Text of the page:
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Thomas Clarkson certainly faced danger during his career, but it was his tireless devotion to ending the institution of slavery for which he is remembered. Together with the better-known William Wilberforce he spent many years from the end of the 18th century to the early decades of the 19th trying to end what both men considered an abomination. Today the 68ft high memorial is by Wisbechs town bridge, a stones throw from the house where Clarkson was born in 1760. It was put up 40 years after his death to honour his life and work.
Son of the Rev John Clarkson, headmaster at Wisbech Royal Free Grammar School, young Thomas was meant to become an Anglican clergyman. But it was while studying at Cambridge that his interest in slavery began. Set an essay question on the legality of one person owning another, he researched the issue, and was horrified by what he learned. African slavery had begun during the previous century to provide cheap labour for West Indian and American colonies. Although Britain was far from the first country to use slaves, and by a long way not the last, by the second half of the 18th century much of its sugar production, for example, depended on slave labour. Slaves were shipped across the Atlantic from Africa in despicable conditions, many dying along the way. By Clarksons own account it was while travelling to London, aged 25, that he experienced a spiritual revelation from God to spend his life in a bid to abolish the slave trade. He was among a small group who set up the Committee for the Abolition of the African Slave Trade. He set off around the country, travelling more than 30,000 miles in seven years, in search of facts to support the campaign. In ports such as Bristol and Liverpool it was dangerous work, as slavetraders and shipowners werent keen on having the brutality of their trade exposed. He was threatened, but refused to back down, and publicised what he saw.
MP for Hull, Wilberforce threw himself into the campaign with the same zeal as Clarkson. If Wilberforce provided the political arm of the abolitionist movement, keeping the pressure on in Parliament through a series of inquiries, it was Clarkson who fed him information and publicised the cause. He interviewed thousands of sailors and collected such material evidence as iron handcuffs, thumbscrews, branding irons and instruments for forcing slaves jaws open. Despite initial public hostility, and the setbacks of the Revolutionary and Napoleonic Wars against France, attitudes were beginning to change. The problem was that the institution was profitable; Michael Manley, 20th century prime minister of indepedent Jamaica, claimed the expansion of the British Empire was based on it. The achievement of Clarkson and his colleagues was in making people realise by the early 1800s the essential inhumanity of slavery, something that had previously been glossed over or not thought about, and persuading enough influential figures to put morality before profit.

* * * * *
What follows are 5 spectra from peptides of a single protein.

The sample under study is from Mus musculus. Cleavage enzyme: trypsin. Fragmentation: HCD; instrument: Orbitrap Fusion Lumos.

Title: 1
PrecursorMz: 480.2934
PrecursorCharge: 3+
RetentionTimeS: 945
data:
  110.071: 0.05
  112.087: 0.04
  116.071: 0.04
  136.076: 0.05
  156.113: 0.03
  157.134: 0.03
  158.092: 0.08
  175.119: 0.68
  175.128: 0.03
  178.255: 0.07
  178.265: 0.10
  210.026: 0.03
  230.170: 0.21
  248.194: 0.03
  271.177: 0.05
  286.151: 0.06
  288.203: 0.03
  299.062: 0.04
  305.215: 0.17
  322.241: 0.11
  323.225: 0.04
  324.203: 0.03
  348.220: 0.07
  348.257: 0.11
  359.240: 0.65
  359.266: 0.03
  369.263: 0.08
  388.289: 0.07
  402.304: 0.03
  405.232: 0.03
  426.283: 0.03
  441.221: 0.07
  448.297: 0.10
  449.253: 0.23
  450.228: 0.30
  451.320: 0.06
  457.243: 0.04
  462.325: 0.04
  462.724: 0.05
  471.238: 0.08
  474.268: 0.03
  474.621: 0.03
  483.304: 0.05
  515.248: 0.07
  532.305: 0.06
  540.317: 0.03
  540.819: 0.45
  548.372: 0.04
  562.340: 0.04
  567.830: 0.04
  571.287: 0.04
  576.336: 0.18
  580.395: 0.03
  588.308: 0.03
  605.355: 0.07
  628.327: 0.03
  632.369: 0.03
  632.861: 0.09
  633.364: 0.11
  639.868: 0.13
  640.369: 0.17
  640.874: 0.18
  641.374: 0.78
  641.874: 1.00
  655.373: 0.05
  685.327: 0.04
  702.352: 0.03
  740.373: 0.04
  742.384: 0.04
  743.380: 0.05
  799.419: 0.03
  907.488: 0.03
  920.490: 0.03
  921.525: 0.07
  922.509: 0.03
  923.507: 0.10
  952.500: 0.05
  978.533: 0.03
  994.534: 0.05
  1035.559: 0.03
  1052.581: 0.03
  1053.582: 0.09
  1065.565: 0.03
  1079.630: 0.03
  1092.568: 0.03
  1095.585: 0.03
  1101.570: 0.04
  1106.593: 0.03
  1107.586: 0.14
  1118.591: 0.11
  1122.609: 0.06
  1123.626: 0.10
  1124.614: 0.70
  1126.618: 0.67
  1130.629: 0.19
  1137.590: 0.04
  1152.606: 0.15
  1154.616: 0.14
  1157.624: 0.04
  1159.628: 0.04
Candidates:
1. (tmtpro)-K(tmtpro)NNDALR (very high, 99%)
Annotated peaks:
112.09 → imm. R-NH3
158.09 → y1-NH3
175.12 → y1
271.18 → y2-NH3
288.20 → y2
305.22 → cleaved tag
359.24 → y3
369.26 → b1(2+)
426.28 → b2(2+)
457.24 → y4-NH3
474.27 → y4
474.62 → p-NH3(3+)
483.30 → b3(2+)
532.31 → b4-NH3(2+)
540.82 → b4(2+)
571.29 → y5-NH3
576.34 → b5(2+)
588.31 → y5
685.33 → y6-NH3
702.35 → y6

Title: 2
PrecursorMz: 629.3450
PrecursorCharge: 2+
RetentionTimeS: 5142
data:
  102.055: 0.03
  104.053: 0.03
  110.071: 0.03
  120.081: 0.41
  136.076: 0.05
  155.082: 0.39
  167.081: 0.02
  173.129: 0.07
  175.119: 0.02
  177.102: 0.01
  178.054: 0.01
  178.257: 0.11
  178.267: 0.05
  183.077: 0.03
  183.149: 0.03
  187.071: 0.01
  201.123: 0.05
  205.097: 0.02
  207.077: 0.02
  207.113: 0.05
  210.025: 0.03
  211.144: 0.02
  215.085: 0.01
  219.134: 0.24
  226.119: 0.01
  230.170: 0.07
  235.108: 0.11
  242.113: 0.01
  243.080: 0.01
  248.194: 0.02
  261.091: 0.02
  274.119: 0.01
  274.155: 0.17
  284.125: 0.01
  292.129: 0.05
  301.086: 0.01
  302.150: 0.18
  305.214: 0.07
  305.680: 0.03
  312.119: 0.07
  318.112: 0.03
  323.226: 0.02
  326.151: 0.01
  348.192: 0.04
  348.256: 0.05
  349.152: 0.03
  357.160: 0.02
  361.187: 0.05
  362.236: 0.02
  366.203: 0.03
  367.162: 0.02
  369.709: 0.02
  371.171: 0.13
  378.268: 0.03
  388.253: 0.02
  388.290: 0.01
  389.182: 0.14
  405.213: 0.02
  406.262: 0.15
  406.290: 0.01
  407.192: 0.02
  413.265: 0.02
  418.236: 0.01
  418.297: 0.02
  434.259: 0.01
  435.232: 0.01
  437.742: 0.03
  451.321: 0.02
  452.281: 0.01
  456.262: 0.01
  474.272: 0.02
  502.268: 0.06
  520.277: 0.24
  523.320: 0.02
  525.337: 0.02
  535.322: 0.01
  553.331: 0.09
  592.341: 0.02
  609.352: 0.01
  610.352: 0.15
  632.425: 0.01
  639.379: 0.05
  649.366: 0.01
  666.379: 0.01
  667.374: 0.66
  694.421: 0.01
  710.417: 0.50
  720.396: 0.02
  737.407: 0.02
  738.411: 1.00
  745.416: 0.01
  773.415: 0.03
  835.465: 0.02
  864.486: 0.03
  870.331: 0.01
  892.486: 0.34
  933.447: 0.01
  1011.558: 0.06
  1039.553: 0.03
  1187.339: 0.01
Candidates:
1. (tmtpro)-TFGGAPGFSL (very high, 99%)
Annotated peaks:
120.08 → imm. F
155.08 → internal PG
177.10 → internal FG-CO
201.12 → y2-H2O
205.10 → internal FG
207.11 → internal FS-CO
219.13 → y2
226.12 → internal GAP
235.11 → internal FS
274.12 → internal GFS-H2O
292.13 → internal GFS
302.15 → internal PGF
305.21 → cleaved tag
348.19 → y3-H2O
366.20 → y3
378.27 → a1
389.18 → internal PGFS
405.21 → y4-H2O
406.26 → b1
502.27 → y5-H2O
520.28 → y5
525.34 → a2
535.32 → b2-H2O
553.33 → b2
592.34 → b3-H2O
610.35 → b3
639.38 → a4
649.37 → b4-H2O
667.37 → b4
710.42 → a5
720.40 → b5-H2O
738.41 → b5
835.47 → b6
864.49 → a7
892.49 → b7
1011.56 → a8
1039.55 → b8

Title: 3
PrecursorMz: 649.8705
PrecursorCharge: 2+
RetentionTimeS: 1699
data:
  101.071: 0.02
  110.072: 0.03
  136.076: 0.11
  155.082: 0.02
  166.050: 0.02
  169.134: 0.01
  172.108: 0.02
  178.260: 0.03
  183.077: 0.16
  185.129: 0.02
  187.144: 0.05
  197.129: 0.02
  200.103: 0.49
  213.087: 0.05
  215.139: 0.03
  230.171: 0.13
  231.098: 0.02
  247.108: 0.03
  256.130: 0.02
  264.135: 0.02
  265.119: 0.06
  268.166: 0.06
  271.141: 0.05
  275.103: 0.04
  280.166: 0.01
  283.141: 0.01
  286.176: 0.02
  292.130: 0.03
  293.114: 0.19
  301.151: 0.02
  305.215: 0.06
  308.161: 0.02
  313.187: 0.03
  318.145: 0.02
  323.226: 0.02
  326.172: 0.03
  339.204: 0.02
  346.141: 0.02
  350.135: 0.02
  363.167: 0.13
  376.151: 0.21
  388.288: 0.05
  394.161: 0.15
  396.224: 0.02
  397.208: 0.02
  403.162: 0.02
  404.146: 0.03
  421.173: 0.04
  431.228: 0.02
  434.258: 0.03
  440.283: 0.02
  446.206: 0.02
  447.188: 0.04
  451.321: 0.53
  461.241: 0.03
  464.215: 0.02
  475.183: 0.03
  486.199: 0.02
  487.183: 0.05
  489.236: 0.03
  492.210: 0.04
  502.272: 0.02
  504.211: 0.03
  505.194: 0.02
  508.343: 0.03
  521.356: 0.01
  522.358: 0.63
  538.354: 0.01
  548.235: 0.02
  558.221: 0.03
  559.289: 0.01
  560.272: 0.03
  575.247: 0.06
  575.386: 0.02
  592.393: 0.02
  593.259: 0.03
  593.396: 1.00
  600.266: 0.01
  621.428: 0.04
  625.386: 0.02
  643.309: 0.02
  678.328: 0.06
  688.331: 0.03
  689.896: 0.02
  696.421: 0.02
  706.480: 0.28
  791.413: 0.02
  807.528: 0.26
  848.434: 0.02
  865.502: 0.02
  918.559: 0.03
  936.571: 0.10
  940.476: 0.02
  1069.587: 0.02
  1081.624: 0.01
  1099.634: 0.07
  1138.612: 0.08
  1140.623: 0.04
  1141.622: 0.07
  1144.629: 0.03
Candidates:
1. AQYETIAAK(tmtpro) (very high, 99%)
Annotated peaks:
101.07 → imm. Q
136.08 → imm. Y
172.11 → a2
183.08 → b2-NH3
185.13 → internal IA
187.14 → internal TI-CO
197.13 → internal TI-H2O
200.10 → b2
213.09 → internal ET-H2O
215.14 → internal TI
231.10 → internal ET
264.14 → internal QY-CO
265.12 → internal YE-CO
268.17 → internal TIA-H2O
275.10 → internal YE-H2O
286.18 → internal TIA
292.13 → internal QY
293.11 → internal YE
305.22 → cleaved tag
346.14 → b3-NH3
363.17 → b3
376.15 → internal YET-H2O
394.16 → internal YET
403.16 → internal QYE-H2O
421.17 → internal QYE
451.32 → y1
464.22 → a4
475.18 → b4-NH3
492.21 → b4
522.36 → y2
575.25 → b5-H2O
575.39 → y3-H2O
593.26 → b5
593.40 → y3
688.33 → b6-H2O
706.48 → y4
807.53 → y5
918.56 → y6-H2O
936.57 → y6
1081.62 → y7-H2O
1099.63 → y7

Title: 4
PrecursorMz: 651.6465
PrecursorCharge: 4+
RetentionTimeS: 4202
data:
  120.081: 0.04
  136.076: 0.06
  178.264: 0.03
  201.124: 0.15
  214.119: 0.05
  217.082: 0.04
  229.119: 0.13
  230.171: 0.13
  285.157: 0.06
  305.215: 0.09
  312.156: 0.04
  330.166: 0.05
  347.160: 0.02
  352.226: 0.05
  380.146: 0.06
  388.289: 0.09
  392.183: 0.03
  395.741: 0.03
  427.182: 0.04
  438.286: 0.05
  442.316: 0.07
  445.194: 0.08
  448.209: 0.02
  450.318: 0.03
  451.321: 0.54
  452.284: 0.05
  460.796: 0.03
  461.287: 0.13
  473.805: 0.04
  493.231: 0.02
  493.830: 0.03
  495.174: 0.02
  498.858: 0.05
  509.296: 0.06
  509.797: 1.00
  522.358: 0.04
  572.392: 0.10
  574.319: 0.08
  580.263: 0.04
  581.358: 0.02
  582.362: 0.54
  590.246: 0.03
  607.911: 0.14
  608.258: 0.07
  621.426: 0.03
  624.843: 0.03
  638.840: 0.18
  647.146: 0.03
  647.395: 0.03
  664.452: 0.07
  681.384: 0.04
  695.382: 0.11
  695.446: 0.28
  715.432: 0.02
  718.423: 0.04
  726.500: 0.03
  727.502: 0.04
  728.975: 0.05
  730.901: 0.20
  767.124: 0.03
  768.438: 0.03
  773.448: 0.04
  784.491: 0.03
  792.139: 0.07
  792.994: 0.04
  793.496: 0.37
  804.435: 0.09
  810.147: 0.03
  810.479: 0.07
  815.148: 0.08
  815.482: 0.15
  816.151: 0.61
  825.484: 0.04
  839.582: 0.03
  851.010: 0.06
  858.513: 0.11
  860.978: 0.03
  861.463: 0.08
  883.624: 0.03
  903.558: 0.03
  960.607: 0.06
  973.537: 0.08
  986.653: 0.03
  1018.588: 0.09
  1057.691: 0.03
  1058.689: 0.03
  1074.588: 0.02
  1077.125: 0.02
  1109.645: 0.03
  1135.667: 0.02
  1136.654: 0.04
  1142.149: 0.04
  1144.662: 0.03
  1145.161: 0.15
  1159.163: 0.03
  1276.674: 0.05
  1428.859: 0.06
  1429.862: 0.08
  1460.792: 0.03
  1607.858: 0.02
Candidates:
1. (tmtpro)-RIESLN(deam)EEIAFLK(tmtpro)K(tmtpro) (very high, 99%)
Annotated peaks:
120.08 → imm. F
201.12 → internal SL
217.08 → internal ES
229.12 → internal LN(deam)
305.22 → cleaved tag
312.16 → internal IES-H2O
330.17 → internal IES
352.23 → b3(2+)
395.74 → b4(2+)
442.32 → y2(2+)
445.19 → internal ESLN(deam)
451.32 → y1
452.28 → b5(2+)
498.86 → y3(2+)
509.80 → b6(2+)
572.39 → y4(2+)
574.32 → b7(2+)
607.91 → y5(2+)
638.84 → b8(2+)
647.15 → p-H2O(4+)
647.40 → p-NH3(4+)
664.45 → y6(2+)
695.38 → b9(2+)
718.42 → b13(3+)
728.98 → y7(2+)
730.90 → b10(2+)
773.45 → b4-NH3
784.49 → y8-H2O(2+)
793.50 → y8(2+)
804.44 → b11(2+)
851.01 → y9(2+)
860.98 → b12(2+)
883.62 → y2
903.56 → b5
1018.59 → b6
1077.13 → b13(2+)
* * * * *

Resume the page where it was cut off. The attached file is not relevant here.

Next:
In 1807, the liberal-leaning Whig government, influenced by the growing public campaign, outlawed the international trade. It was not until 1833, however, that slavery itself was abolished; despite failing health, both Clarkson and Wilberforce lived to see it. In later life Clarkson suffered from cataracts, and almost went blind. A risky operation restored his sight and he went on writing and reading feverishly, ignoring doctors orders. He died in 1846 at his home near Ipswich. Clarksons national profile was not high, but he was never forgotten in his native town. It was the Peckover family successful bankers in Wisbech for more than a century who were the moving spirits behind an idea to honour the towns most famous son. The Peckovers were Quakers, religious dissenters who were among the first groups in the country to point out the immorality of slavery even when it was unpopular to do so, which made it fitting they should lead the public appeal to fund a fitting memorial.
The Clarkson Memorial cost just over 2,000 a tidy sum then and a donation from the Peckovers was added to by public subscription. A prominent position on Bridge Street on the South Brink of the Nene was chosen. An old Customs House, and before that the towns Butter Market, stood there until 1856 when the town bridge was rebuilt. The Customs House was pulled down to make way for it. In 1880, when work started on the memorial, its central position made it favoured. Leading architect Sir George Gilbert Scott, who had earlier worked on much-needed renovations at Ely Cathedral, was chosen to design it. His first plans were put forward in 1875, and the current structure is based on these. The neo-Gothic memorial features a statue of Clarkson himself, holding a pair of manacles to symbolise the freed slaves, rising to a spire. Carved in bas relief around the sides are a slave in a gesture of supplication and representations of Wilberforce and Granville Sharp, another leading abolitionist. A detached plinth in front of the memorial reads: Remember those who are in bondage. It was officially unveiled in November, 1881, and has stood dominating the river approach and road to the market place ever since.
At Wadesmill in Hertfordshire, where Clarkson had received the vision of his mission, a Victorian monument reads: On this spot in the month of June 1785 Thomas Clarkson resolved to devote his life to bringing about the abolition of the slave trade. More recently in 1996, 150 years after his death, a plaque was laid in his memory in Westminster Abbey.
The Slave Trade, Hugh Thomas (in paperback Phoenix Press 2006).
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